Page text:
We gave it a D
In the beginning, there were those 1950s 3-D glasses with the blue-and-red lenses, the ones that brought you such cheesy fun-house miracles as the Creature from the Black Lagoon swooping his claw out at the audience. Alfred Hitchcock enhanced the technology, using it to greater human effect in Dial M for Murder, but after the early ’60s, the 3-D craze more or less faded away until the age of IMAX, when we all put on sci-fi headset goggles to gawk at larger-than-life images of dinosaurs, sharks, and Siegfried & Roy.
So you know that you’ve entered a new era when you go to one of the 650 theaters where Beowulf, Robert Zemeckis’ soulfully spectacular medieval monster movie, is playing in 3-D (it’s showing in good old two dimensions at other theaters), and you’re handed a pair of glasses that look like something out of a Tom Cruise nostalgia convention. The lightweight specs never have to be adjusted (for once!), and they don’t give you a headache. The best news is that the film makes good on the promise of its technology. In Beowulf, the images are built to pop, and not just because swords, spears, tentacles, blood, and monster drool keep bursting out at the audience. Every shot — of castles and midnight woods, of treasure-filled caves — is built for maximum sculptural luster.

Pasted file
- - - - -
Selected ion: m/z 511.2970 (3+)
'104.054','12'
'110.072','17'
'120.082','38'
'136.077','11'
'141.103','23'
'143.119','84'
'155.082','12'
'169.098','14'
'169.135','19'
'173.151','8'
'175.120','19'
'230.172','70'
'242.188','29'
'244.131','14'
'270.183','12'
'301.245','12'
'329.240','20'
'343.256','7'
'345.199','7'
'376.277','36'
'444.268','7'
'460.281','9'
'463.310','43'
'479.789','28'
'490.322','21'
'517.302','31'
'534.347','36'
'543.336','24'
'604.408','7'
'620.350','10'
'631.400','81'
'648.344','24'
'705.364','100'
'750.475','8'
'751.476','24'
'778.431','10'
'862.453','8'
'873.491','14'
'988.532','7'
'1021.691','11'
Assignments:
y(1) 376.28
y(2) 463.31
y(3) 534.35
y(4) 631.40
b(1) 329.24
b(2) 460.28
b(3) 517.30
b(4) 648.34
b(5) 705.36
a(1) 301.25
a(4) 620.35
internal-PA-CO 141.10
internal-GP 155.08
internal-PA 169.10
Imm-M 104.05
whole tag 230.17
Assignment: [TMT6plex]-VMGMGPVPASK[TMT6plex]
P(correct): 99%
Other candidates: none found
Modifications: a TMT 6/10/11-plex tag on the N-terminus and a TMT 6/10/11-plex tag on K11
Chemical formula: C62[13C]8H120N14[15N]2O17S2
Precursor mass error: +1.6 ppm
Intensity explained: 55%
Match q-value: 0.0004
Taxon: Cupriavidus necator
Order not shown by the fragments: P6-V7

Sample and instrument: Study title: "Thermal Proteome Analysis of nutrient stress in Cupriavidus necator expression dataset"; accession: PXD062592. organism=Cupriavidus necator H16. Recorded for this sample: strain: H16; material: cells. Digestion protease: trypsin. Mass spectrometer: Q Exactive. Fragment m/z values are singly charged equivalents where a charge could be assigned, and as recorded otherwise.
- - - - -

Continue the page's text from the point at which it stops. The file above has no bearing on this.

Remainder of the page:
Zemeckis also upgrades the ”performance capture” technique (animation wedded to actors’ facial movements) he employed two years ago in The Polar Express. There, the characters looked like dead-eyed rubber dolls shot full of Botox. They’re now closer to being expressive humans, whether it’s the dissolute Danish king Hrothgar — a dead ringer for Anthony Hopkins, who plays him — or Beowulf, the warrior legend voiced with blokey gruffness by Ray Winstone, his feral stare morphed into that of a squinty-eyed Viking hunk. Beowulf is summoned to kill the marauding creature Grendel, who is one grotesquely amazing beast — a big, misshapen humanoid glob who looks like he’s been roasted on a spit and half-eaten. (He’s like Gollum painted by Francis Bacon.) His face-off with a naked Beowulf has the wonder of a Ray Harryhausen creature feature.
According to the ancient poem, which the script by Neil Gaiman and Roger Avary follows very loosely, Beowulf must then confront Grendel’s mother, a mystic siren who rises out of her cave in the person of a nude Angelina Jolie (are you sensing a theme here?), dripping water off her body like golden chocolate. (I thought: They just added $30 million to the gross.) It’s here that Beowulf acquires an honest touch of intrigue, as our hero is revealed to be less than noble. Yet I won’t overstate the drama. Beowulf is a solemnly gorgeous, at times borderline stolid piece of Tolkien-with-a-joystick mythology. It dares to be quiet, which is worthy of respect, but there would be little to it without the battles, like the hypnotic fight with a dive-bombing dragon, in which the aging Beowulf uses an ax to attach himself to the creature’s hide and, in a thrilling sacrifice, does everything in his power to squelch its heart. Now that’s fun in three dimensions. B+